Barbados is an island in the North Atlantic, to the east of the Caribbean island chain.

Recent archaeological evidence indicates that there were early Amerindian settlements on the island around 1623 B.C.

In pre-Columbian times, between 300 A.D.and 1200 A.D. Barbados was inhabited by Arawaks who called the island, Ichirouganaim.


They were routed by invading Carib indians from South America and the island was eventually deserted by the early 16th century.

Barbados was first visited by Spanish explorers, then the Portuguese, led by Pedro a Campos , in 1536, who named the island Los Barbados ( " the bearded ones ") after sighting the bearded fig trees on its shores.

The English first visited in the "Olive Blossom" in 1625 and returned in 1627, claiming the island for the English monarch, James 1. They named their landing site Jamestown, now called Holetown.

The early settlers had small land holdings and cultivated cotton, tobacco and indigo. In 1628, the capital city of Bridgetown was founded in its current location and the Parliament was established in 1639.

The next phase of Barbadian history was bound to sugar and slavery.

Dutch colonist, Pieter Blower brought sugarcane to Barbados in 1637 and under the guidance of Dutch planters ,sugar cultivation expanded in 1640 and it replaced cotton and tobacco as the main economic crop. 

By 1660, Barbados sugar generated more money than all of the other English colonies combined and the island was divided into large sugar plantations, held by a powerful plantocracy.

St. Nicholas Abbey Plantation Great House, Barbados


The trans-Atlantic slave trade supplied the demand for this labour- intensive crop and most of the slaves were brought from West Africa.

In Barbados, they came primarily from the Bight of Biafra (Igbo and Ibibio tribes); the Gold Coast (Akan tribe) and Bight of Benin (Ewe and Fon tribes).


The " Door of No Return" at Elmina Castle, Gold Coast ( Ghana) was the last exit point for slaves before they were forced to board the slave ships taking them from their homeland across the Middle Passage to the Caribbean.


The Barbados Slave Code was passed as law in 1661 to legalize slavery and was the precedent for slave codes in other British colonies including Jamaica and South Carolina.

Slaves were also re-exported from Bridgetown to other Caribbean islands, Venezuela and North America.

The Slave Trade Act of 1807, passed by the British Parliament, abolished slavery in the British Empire. By then, more than 380,000 African slaves had been shipped to Barbados.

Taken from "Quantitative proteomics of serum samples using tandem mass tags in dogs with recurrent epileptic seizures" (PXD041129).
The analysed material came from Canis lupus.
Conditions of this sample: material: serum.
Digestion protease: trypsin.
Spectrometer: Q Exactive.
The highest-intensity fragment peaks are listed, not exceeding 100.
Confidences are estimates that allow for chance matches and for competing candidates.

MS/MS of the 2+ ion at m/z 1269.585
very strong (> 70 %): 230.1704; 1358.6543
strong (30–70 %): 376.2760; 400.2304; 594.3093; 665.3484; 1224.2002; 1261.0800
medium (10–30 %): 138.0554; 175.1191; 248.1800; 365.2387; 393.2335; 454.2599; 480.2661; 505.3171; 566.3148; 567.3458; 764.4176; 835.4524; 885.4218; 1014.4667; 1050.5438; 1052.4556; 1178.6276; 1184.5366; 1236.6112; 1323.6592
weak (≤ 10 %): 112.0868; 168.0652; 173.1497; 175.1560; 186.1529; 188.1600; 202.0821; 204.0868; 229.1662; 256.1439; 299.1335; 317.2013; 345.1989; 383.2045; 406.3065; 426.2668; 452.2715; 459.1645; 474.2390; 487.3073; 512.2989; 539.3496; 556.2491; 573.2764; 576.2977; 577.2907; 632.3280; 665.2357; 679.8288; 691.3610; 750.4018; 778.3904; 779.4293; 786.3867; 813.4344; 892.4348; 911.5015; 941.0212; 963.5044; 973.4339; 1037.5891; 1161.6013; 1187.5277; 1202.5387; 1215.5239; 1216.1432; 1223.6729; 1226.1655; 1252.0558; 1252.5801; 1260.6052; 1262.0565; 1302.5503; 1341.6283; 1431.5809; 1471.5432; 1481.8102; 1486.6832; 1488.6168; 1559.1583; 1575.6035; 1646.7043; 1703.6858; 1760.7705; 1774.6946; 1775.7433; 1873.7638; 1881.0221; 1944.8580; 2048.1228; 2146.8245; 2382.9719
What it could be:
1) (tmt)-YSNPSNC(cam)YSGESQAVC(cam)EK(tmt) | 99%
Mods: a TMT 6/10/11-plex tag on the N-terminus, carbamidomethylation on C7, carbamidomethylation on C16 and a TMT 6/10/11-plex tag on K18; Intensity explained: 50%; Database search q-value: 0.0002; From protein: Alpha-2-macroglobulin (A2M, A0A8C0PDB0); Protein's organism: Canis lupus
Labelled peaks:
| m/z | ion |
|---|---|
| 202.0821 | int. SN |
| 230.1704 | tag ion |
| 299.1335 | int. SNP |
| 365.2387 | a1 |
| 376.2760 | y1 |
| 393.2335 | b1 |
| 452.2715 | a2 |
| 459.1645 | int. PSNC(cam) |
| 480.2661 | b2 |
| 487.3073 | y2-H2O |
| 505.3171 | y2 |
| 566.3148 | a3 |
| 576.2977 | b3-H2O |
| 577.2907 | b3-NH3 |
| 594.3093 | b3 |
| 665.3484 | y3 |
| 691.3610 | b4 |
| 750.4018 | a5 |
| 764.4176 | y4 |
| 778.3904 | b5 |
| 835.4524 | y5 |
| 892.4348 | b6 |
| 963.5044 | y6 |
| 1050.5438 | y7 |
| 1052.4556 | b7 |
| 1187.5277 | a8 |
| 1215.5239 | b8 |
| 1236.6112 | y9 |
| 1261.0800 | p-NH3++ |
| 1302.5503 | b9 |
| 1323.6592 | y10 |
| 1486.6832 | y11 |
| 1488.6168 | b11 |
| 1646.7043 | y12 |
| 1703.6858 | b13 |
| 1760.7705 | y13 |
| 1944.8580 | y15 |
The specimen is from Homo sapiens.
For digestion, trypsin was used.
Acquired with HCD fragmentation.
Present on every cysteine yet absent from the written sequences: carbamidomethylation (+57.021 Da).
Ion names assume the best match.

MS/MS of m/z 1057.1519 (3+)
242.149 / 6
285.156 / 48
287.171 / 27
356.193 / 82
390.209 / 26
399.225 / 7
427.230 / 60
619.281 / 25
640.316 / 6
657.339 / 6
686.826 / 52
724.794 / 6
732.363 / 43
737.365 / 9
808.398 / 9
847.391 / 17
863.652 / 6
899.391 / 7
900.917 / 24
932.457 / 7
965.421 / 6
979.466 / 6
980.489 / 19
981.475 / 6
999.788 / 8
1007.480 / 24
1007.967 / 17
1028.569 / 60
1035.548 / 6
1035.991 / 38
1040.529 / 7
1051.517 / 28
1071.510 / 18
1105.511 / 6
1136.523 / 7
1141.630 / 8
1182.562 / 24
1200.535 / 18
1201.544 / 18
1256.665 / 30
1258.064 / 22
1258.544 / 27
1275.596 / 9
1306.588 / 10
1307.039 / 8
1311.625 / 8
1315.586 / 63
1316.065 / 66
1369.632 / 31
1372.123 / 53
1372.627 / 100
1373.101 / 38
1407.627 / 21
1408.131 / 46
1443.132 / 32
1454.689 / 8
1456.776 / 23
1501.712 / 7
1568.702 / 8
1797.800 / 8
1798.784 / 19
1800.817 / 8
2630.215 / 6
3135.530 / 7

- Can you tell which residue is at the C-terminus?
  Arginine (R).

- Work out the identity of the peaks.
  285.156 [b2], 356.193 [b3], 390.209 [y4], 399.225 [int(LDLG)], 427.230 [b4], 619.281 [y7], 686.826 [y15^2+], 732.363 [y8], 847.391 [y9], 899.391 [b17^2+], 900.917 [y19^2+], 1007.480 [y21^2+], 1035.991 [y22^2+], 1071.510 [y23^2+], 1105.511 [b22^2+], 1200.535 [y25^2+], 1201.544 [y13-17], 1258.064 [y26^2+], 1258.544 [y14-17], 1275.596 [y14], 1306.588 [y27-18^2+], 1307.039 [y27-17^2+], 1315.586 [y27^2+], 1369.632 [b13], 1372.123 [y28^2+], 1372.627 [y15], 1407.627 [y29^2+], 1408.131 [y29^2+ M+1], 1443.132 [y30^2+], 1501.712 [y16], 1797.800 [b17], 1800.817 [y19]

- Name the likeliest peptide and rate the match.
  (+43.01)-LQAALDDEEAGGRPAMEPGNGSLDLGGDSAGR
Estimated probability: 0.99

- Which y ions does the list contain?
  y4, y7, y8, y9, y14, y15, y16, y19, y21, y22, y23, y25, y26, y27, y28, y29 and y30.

However, institutionalized slavery in Barbados did not finally end until 1834.

This was followed by the suppposedly transitional period of the Apprenticeship until 1838 after which the former planters still retained political power until the majority populaton of slave descendants mobilized to gain enfranchisement. This was spearheaded by social leaders like Sir Grantley Adams in the 1930's onward.

Women were allowed to vote in 1942 and Sir Grantley became premier in 1958.


After a failed attempt at federation with other Caribbean islands between 1958-1962, a new political leader emerged in Sir Errol Walton Barrow. He implemented many social reforms, one of the greatest being free education- funded by the taxpayers- for the nation's children. Prior to this, a comprehensive education and its opportunities was reserved for the rich who could afford it. 


Barrow led negotiations for the island's independence from Britain and, at midnight, on November 30, 1966, the Union Jack was lowered for the last time after more than 300 years of unbroken British rule.

At the same time, the  flag of Barbados- the Broken Trident- was raised as a symbol of our independence.

Barbados became a republic on November 30, 2021, under the leadership of our current Prime Minister, the honorable Mia Amor Mottley.






YARICO'S POND- based on historical accounts by Richard Ligon



Yarico was a young Amerindian maiden who lived in a coastal village in South America in the mid 17th-century.

One day, an English ship stopped there in search of supplies but many of the sailors were attacked and killed by the local people who thought they were dangerous spirits.

One, named Incle, escaped into the forest where he met Yarico. She hid him, treated his injuries and gave him food and shelter until it was safe for him to return to the ship. 

Yarico had fallen in love with him and he took her with him to Barbados.

However, after landing, he betrayed her and sold her as a slave to Kendal plantation in St. John.

It is believed that Yarico later gave birth by a large pond at Kendal or drowned herself there and it is called Yarico's pond.



Images taken from Internet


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